Colorado law establishes an alternative minimum tax (AMT) for individuals, estates, and trusts, but not for corporations. Colorado AMT is based largely on factors used in determining federal AMT, making it likely that a taxpayer who owes federal AMT will also owe Colorado AMT. The Colorado AMT is in addition to the normal Colorado income tax a taxpayer owes and is equal to the amount by which the tentative minimum tax exceeds the normal tax. Taxpayers who owe Colorado AMT must prepare certain state and federal forms in order to calculate any Colorado AMT due.
CALCULATING COLORADO ALTERNATIVE MINIMUM TAX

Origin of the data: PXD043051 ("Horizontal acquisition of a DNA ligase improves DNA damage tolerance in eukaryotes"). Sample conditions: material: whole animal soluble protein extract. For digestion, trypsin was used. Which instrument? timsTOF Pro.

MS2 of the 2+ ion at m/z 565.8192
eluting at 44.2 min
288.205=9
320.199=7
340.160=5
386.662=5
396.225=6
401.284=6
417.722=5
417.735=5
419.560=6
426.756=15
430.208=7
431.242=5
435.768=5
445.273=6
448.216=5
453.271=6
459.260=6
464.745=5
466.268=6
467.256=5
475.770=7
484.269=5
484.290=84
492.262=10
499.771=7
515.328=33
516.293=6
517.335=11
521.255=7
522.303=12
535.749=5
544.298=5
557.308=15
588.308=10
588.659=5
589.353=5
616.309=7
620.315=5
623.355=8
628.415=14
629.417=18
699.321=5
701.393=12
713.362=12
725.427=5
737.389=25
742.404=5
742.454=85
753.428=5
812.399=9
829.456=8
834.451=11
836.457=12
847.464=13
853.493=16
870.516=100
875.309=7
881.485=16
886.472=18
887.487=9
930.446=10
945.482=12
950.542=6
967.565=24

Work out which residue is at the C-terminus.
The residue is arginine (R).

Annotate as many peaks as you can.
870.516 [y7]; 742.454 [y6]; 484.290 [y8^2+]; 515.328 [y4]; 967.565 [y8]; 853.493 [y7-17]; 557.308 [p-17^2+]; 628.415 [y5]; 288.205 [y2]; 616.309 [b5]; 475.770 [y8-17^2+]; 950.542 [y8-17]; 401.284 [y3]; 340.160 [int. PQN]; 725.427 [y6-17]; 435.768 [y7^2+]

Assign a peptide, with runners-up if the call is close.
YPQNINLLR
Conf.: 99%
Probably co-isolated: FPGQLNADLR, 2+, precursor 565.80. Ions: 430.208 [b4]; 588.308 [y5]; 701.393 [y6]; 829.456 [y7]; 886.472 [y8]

Colorado AMT for individual taxpayers is calculated using the Colorado Alternative Minimum Tax Computation Schedule (104AMT) and is based upon federal alternative minimum taxable income determined with IRS Form 6251. First, a taxpayer’s federal alternative minimum taxable income is reduced by the applicable federal exemption (see IRS Form 6251 to determine the applicable exemption amount) and modified by any applicable Colorado additions and subtractions in order to determine Colorado alternative minimum taxable income. Then, Colorado tentative minimum tax is calculated at 3.47% of Colorado alternative minimum taxable income. Finally, Colorado alternative minimum tax is calculated by subtracting the taxpayer’s normal Colorado income tax from the taxpayer’s tentative Colorado minimum tax. If a taxpayer’s tentative Colorado minimum tax is less than their normal Colorado income tax, the taxpayer owes no Colorado AMT. See 104AMT for additional information regarding this calculation. Colorado AMT for estates and trusts is calculated in a similar manner using Fiduciary Alternative Minimum Tax Computation Schedule (Schedule F – DR 0105) and the federal Schedule I of Form 1041.